Jackson Lab posts job openings in CT more.
1/23 4:00 pm - 6:00 pm
CURE/Yale BioHaven presents Richard N. Foster: 'Transformational U.S. Healthcare Opportunities in the Decade Ahead.' Yale Anlyan Center, 300 Cedar Street, New Haven. more
1/30 4:00 pm - 6:00 pm
CURE/Yale BioHaven presents C8 Sciences. Yale Anlyan Center, 300 Cedar Street, New Haven. more
2/26 4:00 pm - 6:00 pm
CURE/Yale BioHaven presents the Yale Entrepreneurial Institute: Three Recent Student-Led Start-Ups in Healthcare. Yale Anlyan Center, 300 Cedar Street, New Haven. more
4/3 9:00 am - 5:30 pm
StemConn 2013 symposium. 'Realizing the Promise.' The Omni New Haven Hotel at Yale, New Haven. more
4/30 4:00 pm - 6:00 pm
CURE/Yale BioHaven presents Jackson Laboratory. Followed by a converstaion with UConn and Yale moderated by Susan Froshauer. Hope Building, 315 Cedar Street, New Haven more

Pfizer Restructuring

As a result of the recent restructuring at Pfizer, many talented Pfizer life sciences professionals are considering opportunities at other firms in Connecticut. Pfizer is working with Right Management to provide prospective employers more information about these individuals. For more, click here.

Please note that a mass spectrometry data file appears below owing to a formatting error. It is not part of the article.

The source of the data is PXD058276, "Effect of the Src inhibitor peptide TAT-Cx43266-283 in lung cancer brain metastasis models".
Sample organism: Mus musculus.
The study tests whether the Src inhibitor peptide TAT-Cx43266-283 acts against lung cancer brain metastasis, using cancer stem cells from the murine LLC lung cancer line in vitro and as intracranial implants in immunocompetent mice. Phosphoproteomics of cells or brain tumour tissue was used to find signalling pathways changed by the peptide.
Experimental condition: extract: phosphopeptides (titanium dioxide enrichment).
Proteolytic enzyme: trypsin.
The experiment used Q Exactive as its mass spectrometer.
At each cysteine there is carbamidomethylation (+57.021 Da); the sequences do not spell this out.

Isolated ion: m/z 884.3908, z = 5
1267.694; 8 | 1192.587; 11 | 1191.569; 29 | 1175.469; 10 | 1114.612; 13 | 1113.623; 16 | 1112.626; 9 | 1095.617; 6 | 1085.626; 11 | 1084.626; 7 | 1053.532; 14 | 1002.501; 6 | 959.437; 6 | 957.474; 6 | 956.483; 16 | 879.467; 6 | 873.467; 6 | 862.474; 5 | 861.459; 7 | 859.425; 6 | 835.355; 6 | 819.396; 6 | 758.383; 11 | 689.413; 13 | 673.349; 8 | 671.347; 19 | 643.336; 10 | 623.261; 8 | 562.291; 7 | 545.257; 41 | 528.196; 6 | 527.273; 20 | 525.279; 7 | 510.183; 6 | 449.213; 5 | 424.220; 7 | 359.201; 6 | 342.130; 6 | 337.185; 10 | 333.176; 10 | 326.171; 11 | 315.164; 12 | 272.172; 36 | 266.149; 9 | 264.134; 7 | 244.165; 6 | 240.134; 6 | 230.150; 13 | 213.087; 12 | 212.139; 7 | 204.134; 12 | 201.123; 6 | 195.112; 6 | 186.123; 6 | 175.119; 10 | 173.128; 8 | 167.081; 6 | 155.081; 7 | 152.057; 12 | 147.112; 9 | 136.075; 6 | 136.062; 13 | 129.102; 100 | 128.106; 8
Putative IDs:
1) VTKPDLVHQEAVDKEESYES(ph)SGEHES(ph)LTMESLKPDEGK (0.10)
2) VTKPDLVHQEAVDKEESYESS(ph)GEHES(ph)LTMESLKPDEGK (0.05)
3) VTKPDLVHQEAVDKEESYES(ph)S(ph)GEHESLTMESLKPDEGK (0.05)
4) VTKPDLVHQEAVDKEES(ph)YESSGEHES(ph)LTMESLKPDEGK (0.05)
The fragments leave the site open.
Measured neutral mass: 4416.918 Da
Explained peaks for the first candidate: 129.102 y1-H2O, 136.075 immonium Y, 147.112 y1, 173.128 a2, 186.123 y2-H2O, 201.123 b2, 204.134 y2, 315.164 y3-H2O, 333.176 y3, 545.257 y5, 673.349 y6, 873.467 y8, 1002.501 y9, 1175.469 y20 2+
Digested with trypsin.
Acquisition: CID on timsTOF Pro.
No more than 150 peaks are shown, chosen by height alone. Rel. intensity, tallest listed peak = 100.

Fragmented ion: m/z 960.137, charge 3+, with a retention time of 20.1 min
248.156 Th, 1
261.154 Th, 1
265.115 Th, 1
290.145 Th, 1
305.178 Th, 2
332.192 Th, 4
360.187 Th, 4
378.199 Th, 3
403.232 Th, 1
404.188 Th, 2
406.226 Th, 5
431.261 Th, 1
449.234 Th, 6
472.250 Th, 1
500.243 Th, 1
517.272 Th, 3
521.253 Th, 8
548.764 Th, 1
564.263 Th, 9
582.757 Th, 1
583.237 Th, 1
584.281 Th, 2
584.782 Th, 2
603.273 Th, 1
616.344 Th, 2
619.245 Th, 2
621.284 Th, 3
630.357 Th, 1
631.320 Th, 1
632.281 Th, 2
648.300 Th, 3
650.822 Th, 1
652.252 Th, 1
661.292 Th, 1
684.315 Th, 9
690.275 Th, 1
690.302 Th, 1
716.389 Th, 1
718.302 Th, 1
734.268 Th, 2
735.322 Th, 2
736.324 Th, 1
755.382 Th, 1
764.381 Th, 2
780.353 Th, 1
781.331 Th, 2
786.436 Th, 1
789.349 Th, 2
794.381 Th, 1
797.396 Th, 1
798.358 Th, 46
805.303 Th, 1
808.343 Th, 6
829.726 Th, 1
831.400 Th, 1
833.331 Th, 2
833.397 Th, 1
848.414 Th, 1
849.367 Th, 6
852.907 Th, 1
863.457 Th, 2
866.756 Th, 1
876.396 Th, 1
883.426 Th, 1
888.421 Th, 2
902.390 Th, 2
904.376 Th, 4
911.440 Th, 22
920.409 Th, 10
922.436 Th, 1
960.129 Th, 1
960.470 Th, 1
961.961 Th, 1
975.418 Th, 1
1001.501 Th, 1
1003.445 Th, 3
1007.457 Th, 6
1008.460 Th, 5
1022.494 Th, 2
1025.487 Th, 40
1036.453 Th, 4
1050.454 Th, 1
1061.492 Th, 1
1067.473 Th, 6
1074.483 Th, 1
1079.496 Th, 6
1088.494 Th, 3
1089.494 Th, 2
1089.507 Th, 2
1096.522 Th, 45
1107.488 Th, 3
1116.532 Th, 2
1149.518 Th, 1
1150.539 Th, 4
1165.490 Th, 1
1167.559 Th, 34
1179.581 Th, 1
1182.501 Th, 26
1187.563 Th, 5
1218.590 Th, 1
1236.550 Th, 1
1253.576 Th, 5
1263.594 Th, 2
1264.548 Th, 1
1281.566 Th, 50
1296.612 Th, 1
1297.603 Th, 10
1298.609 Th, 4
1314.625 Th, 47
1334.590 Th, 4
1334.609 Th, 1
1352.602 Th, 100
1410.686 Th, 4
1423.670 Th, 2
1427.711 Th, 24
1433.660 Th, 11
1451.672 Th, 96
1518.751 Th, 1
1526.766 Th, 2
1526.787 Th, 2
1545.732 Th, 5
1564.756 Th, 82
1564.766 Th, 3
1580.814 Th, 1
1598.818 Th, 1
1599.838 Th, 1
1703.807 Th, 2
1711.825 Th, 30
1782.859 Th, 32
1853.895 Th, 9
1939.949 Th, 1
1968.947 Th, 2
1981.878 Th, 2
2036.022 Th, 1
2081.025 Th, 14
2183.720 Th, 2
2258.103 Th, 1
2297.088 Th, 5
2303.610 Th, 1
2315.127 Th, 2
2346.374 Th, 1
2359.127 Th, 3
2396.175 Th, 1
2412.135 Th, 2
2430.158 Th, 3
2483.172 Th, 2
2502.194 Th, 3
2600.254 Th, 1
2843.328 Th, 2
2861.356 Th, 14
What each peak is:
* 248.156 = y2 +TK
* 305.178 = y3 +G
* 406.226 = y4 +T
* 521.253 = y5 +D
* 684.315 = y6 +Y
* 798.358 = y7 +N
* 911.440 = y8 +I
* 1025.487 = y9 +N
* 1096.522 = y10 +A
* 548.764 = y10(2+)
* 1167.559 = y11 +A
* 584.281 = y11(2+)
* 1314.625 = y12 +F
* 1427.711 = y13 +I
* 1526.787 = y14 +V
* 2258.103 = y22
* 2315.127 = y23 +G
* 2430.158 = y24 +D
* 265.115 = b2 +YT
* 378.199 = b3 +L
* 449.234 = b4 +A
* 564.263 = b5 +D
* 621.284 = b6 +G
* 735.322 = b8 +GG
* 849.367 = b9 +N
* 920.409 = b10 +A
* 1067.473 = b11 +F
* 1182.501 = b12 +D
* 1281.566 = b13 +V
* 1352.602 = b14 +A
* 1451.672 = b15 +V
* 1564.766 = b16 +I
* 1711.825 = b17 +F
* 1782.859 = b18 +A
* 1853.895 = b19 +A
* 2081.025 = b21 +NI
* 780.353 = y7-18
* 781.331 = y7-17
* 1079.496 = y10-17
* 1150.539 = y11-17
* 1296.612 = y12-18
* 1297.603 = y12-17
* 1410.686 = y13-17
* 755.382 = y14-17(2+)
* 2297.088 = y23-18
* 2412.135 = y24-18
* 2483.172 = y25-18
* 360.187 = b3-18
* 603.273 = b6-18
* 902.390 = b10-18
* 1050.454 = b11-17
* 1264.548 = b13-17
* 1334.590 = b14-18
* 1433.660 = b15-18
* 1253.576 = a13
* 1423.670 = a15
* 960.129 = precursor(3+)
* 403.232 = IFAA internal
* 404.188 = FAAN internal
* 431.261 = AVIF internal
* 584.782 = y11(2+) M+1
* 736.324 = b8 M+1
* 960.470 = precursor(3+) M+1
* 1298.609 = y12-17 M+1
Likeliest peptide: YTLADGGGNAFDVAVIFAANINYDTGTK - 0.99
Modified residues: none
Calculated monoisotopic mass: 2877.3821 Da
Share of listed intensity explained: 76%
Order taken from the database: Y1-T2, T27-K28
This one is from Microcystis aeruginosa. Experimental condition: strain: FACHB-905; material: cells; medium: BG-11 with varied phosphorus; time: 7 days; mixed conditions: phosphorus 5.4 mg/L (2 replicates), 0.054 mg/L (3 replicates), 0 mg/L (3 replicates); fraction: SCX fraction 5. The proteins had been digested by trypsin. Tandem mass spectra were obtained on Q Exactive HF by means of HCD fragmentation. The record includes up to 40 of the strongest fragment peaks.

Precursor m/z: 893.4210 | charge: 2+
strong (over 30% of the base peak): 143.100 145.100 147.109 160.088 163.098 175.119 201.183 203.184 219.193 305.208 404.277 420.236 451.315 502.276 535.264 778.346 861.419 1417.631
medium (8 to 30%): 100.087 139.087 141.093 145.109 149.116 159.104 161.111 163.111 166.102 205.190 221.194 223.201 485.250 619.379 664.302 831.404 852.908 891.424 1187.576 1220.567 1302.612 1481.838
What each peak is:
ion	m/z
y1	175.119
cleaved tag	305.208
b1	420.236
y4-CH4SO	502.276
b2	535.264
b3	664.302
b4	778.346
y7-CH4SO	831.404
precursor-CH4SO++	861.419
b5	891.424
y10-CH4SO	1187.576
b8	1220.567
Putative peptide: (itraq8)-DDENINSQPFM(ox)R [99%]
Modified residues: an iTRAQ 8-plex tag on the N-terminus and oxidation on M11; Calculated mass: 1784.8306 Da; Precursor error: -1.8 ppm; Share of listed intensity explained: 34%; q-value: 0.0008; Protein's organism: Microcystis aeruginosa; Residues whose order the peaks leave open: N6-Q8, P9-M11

Current Opportunities

Following is a partial list of companies and organizations that are active in Connecticut bioscience and/or interested in recruiting people with bioscience backgrounds. The links below are direct to the job or career web pages of those organizations that have them, or to specific jobs that CURE knows about.

454 Life Sciences
Axerion Therapeutics
CellDex Corporation
Achillion Pharmaceuticals
Alexion Pharmaceuticals
Boehringer Ingelheim
Bristol-Myers Squibb
Cara Therapeutics
Gilead Sciences
Illumina, Inc.
The Jackson Laboratory
MannKind Corporation
Protein Sciences Corporation
Purdue Pharma L.P.
Rib-X Pharmaceuticals


Connecticut's bioscience sector continues to generate high-paying jobs and career opportunities. There are now almost 18,000 persons employed in the sector, in jobs requiring a variety of levels of preparation and skills. While the greatest demand is for persons with a scientific background, there are of course positions available for people with business and other supporting skills.

The effects of employment and spending by the State's bioscience industry are multiplied throughout the local economy. According to an independent analysis based on the CURE data, performed by Mark A. Thompson, Ph.D., Dean of the School of Business at Quinnipiac University, every bioscience job in Connecticut supported a total of 3.03 jobs in the State in 2005.

Because of high average salaries, the bioscience employment multiplier is one of the highest for Connecticut industries, according to Dr. Thompson. Other industries for which he has derived 2005 employment multipliers include: telecommunications, 2.80; insurance carriers, 2.36; residential construction, 2.18; ommercial construction, 1.76; and restaurants, 1.30.

According to Dr. Thompson's analysis, the total impact on the state's economy of employment in the bioscience industry was equivalent to almost 60,000 jobs, and the total impact of bioscience payroll and non-payroll spending in the state was over $10 billion.